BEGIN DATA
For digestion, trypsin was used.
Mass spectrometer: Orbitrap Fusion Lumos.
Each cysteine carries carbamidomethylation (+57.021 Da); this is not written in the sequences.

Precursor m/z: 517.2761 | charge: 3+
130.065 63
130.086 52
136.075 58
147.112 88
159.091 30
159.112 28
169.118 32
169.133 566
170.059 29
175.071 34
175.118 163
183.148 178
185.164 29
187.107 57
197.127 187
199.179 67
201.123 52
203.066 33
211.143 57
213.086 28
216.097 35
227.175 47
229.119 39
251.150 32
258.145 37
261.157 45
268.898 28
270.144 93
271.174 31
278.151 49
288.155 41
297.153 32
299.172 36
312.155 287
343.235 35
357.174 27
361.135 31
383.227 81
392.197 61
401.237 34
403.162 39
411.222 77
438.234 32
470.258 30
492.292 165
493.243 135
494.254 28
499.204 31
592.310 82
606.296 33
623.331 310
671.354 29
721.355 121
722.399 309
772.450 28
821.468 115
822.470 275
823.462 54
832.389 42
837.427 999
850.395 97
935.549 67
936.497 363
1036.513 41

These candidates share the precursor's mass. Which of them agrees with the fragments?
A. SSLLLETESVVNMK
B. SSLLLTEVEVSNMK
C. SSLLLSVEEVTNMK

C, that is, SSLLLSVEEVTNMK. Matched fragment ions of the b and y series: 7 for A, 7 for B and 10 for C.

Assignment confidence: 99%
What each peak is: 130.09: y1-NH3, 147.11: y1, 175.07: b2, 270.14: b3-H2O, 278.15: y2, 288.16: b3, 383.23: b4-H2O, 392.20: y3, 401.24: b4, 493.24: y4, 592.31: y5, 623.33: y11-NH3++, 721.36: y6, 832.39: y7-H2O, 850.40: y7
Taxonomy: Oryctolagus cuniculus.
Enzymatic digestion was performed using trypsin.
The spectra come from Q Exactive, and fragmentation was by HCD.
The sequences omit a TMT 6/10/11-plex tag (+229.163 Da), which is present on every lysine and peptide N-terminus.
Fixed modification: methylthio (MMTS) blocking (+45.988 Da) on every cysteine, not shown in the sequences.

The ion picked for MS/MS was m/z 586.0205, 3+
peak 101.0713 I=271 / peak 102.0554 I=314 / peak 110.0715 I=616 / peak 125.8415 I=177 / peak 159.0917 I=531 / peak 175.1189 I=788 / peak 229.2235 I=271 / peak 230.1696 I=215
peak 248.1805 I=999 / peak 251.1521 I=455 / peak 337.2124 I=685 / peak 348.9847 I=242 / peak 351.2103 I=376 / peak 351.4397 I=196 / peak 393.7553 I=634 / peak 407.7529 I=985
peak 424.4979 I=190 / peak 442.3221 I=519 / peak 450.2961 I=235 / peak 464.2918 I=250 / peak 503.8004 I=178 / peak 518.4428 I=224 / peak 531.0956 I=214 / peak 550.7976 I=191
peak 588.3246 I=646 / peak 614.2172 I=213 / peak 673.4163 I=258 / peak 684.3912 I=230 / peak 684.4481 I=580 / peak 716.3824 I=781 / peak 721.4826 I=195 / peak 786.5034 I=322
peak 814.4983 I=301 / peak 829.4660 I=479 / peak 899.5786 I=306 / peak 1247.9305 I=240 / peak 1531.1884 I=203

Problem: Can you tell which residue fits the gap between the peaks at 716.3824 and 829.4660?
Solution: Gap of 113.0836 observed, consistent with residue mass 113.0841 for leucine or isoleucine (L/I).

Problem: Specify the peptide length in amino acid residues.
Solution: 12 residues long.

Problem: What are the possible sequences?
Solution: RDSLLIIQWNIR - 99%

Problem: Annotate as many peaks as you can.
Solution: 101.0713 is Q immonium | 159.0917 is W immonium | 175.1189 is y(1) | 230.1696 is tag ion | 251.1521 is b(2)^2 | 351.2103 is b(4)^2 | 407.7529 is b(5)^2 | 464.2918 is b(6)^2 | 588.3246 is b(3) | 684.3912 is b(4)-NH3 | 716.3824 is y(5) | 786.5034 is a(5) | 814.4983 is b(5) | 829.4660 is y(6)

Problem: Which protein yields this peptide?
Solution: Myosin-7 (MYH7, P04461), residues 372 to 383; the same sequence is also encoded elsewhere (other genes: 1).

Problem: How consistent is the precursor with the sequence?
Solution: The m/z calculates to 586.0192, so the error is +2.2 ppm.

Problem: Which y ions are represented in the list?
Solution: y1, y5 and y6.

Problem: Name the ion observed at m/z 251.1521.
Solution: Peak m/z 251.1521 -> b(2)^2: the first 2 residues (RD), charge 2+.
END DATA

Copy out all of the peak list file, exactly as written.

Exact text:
For digestion, trypsin was used.
Mass spectrometer: Orbitrap Fusion Lumos.
Each cysteine carries carbamidomethylation (+57.021 Da); this is not written in the sequences.

Precursor m/z: 517.2761 | charge: 3+
130.065 63
130.086 52
136.075 58
147.112 88
159.091 30
159.112 28
169.118 32
169.133 566
170.059 29
175.071 34
175.118 163
183.148 178
185.164 29
187.107 57
197.127 187
199.179 67
201.123 52
203.066 33
211.143 57
213.086 28
216.097 35
227.175 47
229.119 39
251.150 32
258.145 37
261.157 45
268.898 28
270.144 93
271.174 31
278.151 49
288.155 41
297.153 32
299.172 36
312.155 287
343.235 35
357.174 27
361.135 31
383.227 81
392.197 61
401.237 34
403.162 39
411.222 77
438.234 32
470.258 30
492.292 165
493.243 135
494.254 28
499.204 31
592.310 82
606.296 33
623.331 310
671.354 29
721.355 121
722.399 309
772.450 28
821.468 115
822.470 275
823.462 54
832.389 42
837.427 999
850.395 97
935.549 67
936.497 363
1036.513 41

These candidates share the precursor's mass. Which of them agrees with the fragments?
A. SSLLLETESVVNMK
B. SSLLLTEVEVSNMK
C. SSLLLSVEEVTNMK

C, that is, SSLLLSVEEVTNMK. Matched fragment ions of the b and y series: 7 for A, 7 for B and 10 for C.

Assignment confidence: 99%
What each peak is: 130.09: y1-NH3, 147.11: y1, 175.07: b2, 270.14: b3-H2O, 278.15: y2, 288.16: b3, 383.23: b4-H2O, 392.20: y3, 401.24: b4, 493.24: y4, 592.31: y5, 623.33: y11-NH3++, 721.36: y6, 832.39: y7-H2O, 850.40: y7
Taxonomy: Oryctolagus cuniculus.
Enzymatic digestion was performed using trypsin.
The spectra come from Q Exactive, and fragmentation was by HCD.
The sequences omit a TMT 6/10/11-plex tag (+229.163 Da), which is present on every lysine and peptide N-terminus.
Fixed modification: methylthio (MMTS) blocking (+45.988 Da) on every cysteine, not shown in the sequences.

The ion picked for MS/MS was m/z 586.0205, 3+
peak 101.0713 I=271 / peak 102.0554 I=314 / peak 110.0715 I=616 / peak 125.8415 I=177 / peak 159.0917 I=531 / peak 175.1189 I=788 / peak 229.2235 I=271 / peak 230.1696 I=215
peak 248.1805 I=999 / peak 251.1521 I=455 / peak 337.2124 I=685 / peak 348.9847 I=242 / peak 351.2103 I=376 / peak 351.4397 I=196 / peak 393.7553 I=634 / peak 407.7529 I=985
peak 424.4979 I=190 / peak 442.3221 I=519 / peak 450.2961 I=235 / peak 464.2918 I=250 / peak 503.8004 I=178 / peak 518.4428 I=224 / peak 531.0956 I=214 / peak 550.7976 I=191
peak 588.3246 I=646 / peak 614.2172 I=213 / peak 673.4163 I=258 / peak 684.3912 I=230 / peak 684.4481 I=580 / peak 716.3824 I=781 / peak 721.4826 I=195 / peak 786.5034 I=322
peak 814.4983 I=301 / peak 829.4660 I=479 / peak 899.5786 I=306 / peak 1247.9305 I=240 / peak 1531.1884 I=203

Problem: Can you tell which residue fits the gap between the peaks at 716.3824 and 829.4660?
Solution: Gap of 113.0836 observed, consistent with residue mass 113.0841 for leucine or isoleucine (L/I).

Problem: Specify the peptide length in amino acid residues.
Solution: 12 residues long.

Problem: What are the possible sequences?
Solution: RDSLLIIQWNIR - 99%

Problem: Annotate as many peaks as you can.
Solution: 101.0713 is Q immonium | 159.0917 is W immonium | 175.1189 is y(1) | 230.1696 is tag ion | 251.1521 is b(2)^2 | 351.2103 is b(4)^2 | 407.7529 is b(5)^2 | 464.2918 is b(6)^2 | 588.3246 is b(3) | 684.3912 is b(4)-NH3 | 716.3824 is y(5) | 786.5034 is a(5) | 814.4983 is b(5) | 829.4660 is y(6)

Problem: Which protein yields this peptide?
Solution: Myosin-7 (MYH7, P04461), residues 372 to 383; the same sequence is also encoded elsewhere (other genes: 1).

Problem: How consistent is the precursor with the sequence?
Solution: The m/z calculates to 586.0192, so the error is +2.2 ppm.

Problem: Which y ions are represented in the list?
Solution: y1, y5 and y6.

Problem: Name the ion observed at m/z 251.1521.
Solution: Peak m/z 251.1521 -> b(2)^2: the first 2 residues (RD), charge 2+.